The fiscal year (FY) 2017 appropriations process has yet to conclude, but interest is already turning to FY 2018. The Trump Administration has begun releasing limited details on what the President’s FY 2018 budget request could contain when released later this spring. A so-called “skinny budget,” or top-line, department-level outline, is expected to be released next week with full details provided in May.

The President has stated his intent to propose an additional $54 billion in defense spending. Such an increase coupled with promises of middle class tax cuts, corporate tax cuts, a $1 trillion infrastructure plan, and keeping Medicare and Social Security fully intact, leaves non-defense discretionary spending as the only logical target as an offset. Non-defense discretionary spending covers everything in the federal budget that is not defense-related or entitlement programs; it includes funding for scientific research at the National Science Foundation, National Institutes of Health, and dozens of other agencies across the federal government. While funding for science may not be a direct target for cuts by the Administration (it is too soon to tell), the U.S. scientific enterprise would still be significantly harmed by such reductions in non-defense discretionary spending.

Complicating things further are the caps on discretionary spending under which appropriators are forced to operate. In 2015, lawmakers made a deal to raise the spending caps for 2016 and 2017, while maintaining equity between the defense and non-defense sides of the ledger. Without action from Congress this year, top-line budget levels will be even tighter in 2018. Further, it is clear that the Administration has no interest in maintaining balance between defense and non-defense discretionary spending.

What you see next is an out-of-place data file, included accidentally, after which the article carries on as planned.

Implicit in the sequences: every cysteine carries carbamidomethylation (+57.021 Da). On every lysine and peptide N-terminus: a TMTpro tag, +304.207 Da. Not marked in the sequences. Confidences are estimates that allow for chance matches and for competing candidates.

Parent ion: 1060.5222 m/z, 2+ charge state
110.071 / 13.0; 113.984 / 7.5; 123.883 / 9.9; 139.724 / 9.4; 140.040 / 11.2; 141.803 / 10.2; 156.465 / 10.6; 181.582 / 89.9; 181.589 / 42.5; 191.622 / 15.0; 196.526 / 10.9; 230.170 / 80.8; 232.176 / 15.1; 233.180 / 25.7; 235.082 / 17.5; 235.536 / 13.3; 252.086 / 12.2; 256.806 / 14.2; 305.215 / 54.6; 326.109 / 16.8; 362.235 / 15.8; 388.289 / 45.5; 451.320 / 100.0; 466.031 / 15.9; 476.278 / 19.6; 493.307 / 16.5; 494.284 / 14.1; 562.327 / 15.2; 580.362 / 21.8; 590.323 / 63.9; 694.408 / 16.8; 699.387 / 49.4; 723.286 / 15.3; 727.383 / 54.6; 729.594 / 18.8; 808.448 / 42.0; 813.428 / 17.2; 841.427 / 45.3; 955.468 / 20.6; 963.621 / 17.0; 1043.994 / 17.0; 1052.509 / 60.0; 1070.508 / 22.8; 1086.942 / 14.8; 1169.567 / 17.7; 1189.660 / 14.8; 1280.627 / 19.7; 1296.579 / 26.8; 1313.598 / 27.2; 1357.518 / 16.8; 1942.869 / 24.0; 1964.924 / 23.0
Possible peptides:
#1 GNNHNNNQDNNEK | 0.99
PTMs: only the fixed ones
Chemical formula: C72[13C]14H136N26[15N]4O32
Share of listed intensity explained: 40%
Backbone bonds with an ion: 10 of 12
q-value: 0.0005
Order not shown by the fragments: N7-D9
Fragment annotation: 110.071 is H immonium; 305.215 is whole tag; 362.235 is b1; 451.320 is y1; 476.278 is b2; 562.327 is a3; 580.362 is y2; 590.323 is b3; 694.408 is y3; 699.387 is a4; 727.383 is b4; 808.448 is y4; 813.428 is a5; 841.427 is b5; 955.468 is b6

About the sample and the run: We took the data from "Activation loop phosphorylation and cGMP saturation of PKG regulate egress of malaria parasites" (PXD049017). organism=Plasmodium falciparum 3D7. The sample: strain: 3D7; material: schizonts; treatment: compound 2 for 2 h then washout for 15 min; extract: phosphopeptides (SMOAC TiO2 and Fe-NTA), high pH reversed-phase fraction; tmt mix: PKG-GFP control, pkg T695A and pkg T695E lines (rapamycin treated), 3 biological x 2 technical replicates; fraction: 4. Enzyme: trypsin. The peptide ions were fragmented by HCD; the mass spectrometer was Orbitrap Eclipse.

Given the ever-increasing divisiveness in Washington and the need to get 60 votes to get most bills passed through the Senate, a possible outcome for funding in the year ahead is a series of continuing resolutions that keeps funding roughly flat and the government open. More will be known as we wade into FY 2018 funding negotiations later this year once the President’s budget is released.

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Posted in Issue 5 (March 7), Update, Volume 36 (2017)

AAA&S Report Makes Recommendations for Improved U.S. Language Education

On February 28, the American Academy of Arts and Sciences (AAA&S), a COSSA member, released, America’s Languages: Investing in Language Education for the 21st Century, the final report of the Commission on Language Learning. A bipartisan group of U.S. Members of Congress requested that AAA&S establish the Commission in order “to examine the current state of U.S. language education, to project what the nation’s education needs will be in the future, and to offer recommendations for ways to meet those needs.”

The Commission found that only 10 percent of the U.S. population speaks a second language proficiently, a number insufficient to meet either the nation’s current or future demand. At the report release event, Ambassador Nancy McEldowney, Director of the Foreign Service Institute and a Commission member, noted that it is far more cost effective for the U.S. government to hire people who already possess language skills, rather than teaching those skills to its employees. Individuals who can speak a second language exhibit improved cognitive skills and are faster at learning additional languages.